Sexual dysfunctions (lack of desire for close-ups, difficulties in achieving an orgasm, erectile dysfunction, etc.) are often caused by depression and the...Read more
Depression kills the desire to have sex
Sexual dysfunctions (lack of desire for close-ups, difficulties in achieving an orgasm, erectile dysfunction, etc.) are often caused by depression and the effects of antidepressants. What should you do in such a situation so that you do not interrupt your treatment and can continue to enjoy sexual pleasure? Read what the psychologist-sexual advisors advise.
More and more people who suffer from constant lowering of their mood, problems with sleeping and eating, sense of meaninglessness, loss of interest, reduced energy and even suicidal thoughts are reported to psychological and psychiatric clinics - these are symptoms of depression. Depression is one of the most common mental illnesses, appearing nowadays and occurring in various forms. First of all, we distinguish between proper depression, which can be very strong and last for years. People suffering from this type of depression often experience emptiness, sense of meaninglessness for many months or years, which can contribute to thoughts or suicidal attempts. Other types of depression include seasonal depression, which occurs in winter when there is a lack of sunshine, postpartum depression, which occurs in some women after giving birth, and reactive depression, which is associated with experiencing a traumatic event.
Depression and sex
Although depression is increasingly being talked about, and many of the symptoms accompanying it are mentioned, difficulties in sexual life are rarely mentioned, and they occur frequently. Studies have shown that up to 70% of people diagnosed with depression may develop sexual dysfunction. Firstly, they are caused by existing depression, and secondly, they are caused by taking antidepressants. This is because these drugs regulate the level of neurotransmitters in the brain that are disturbed during depression. However, changes in the functioning of these neurotransmitters can contribute not only to mood disorders but also to the appearance of sexual dysfunction. In addition, the other way round, emerging sexual dysfunctions, such as erectile dysfunctions, libido decline, orgasmic disorders, and others, may contribute to a reduction in self-esteem, mood deterioration, hopelessness and, over time, depression.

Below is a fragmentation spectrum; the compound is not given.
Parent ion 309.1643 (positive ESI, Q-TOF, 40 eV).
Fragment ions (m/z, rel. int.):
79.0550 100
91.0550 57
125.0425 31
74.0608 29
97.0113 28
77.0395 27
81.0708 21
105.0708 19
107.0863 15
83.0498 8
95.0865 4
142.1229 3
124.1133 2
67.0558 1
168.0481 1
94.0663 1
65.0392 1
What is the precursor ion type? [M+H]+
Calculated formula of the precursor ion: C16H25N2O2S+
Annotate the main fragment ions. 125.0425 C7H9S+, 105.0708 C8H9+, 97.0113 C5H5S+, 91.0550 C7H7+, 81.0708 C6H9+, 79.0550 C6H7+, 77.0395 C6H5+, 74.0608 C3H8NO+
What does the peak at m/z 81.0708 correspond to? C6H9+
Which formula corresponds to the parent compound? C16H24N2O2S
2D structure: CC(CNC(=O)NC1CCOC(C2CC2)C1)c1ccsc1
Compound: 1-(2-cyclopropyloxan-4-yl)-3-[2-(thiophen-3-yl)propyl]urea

The results of many studies show that the most common sexual dysfunctions in women with a diagnosis of depression are disorders of the arousal phase (difficulties occurring during the arousal phase, such as vaginal wetting, clitoral and vulva swelling), orgasm disorders (lack of orgasm or difficulty in achieving it), lack of sexual pleasure and satisfaction.
In men, on the other hand, the most common disorders are a decrease in interest in sexuality and erection disorders.
Many people suffering from depression have problems with sex in their own relationship. If you want to know about their problems, please read the following:
The influence of antidepressants
People who take antidepressants may develop orgasmic disorders in particular. Most often it is the difficulty in achieving an orgasm, manifested by the fact that the orgasm is achieved in a much longer time than usual. Very often, taking such drugs also causes a decrease in libido - we are less interested in sexual activity and we make sexual contact much less often than usual. Men experience erectile dysfunction - difficulties in achieving an erection before intercourse or maintaining it during intercourse. Other dysfunctions that may occur are disorders of the phase of sexual stimulation, lack of feeling in the vagina, ejaculation disorders and lack of orgasm.
A person taking antidepressants, who has experienced a significant improvement in mood, but who has also experienced sexual disorders, seems to be in a situation of no return - after all, he or she will not stop taking antidepressants, as this will result in a return to his or her former bad mood. However, this is not quite so, because she can always ask her doctor to prescribe another antidepressant that causes less sexual dysfunction or a reduction in the dose of her current medication. However, if for some reason this is not possible, you can try to have sexual contact at a time when the concentration of the drug in your body is low, which makes the negative effect weaker. This means, for example, taking the medication in the morning, if you want to get closer in the evening. It is also important to remember that the side effects of antidepressants are only temporary and disappear when you stop treatment.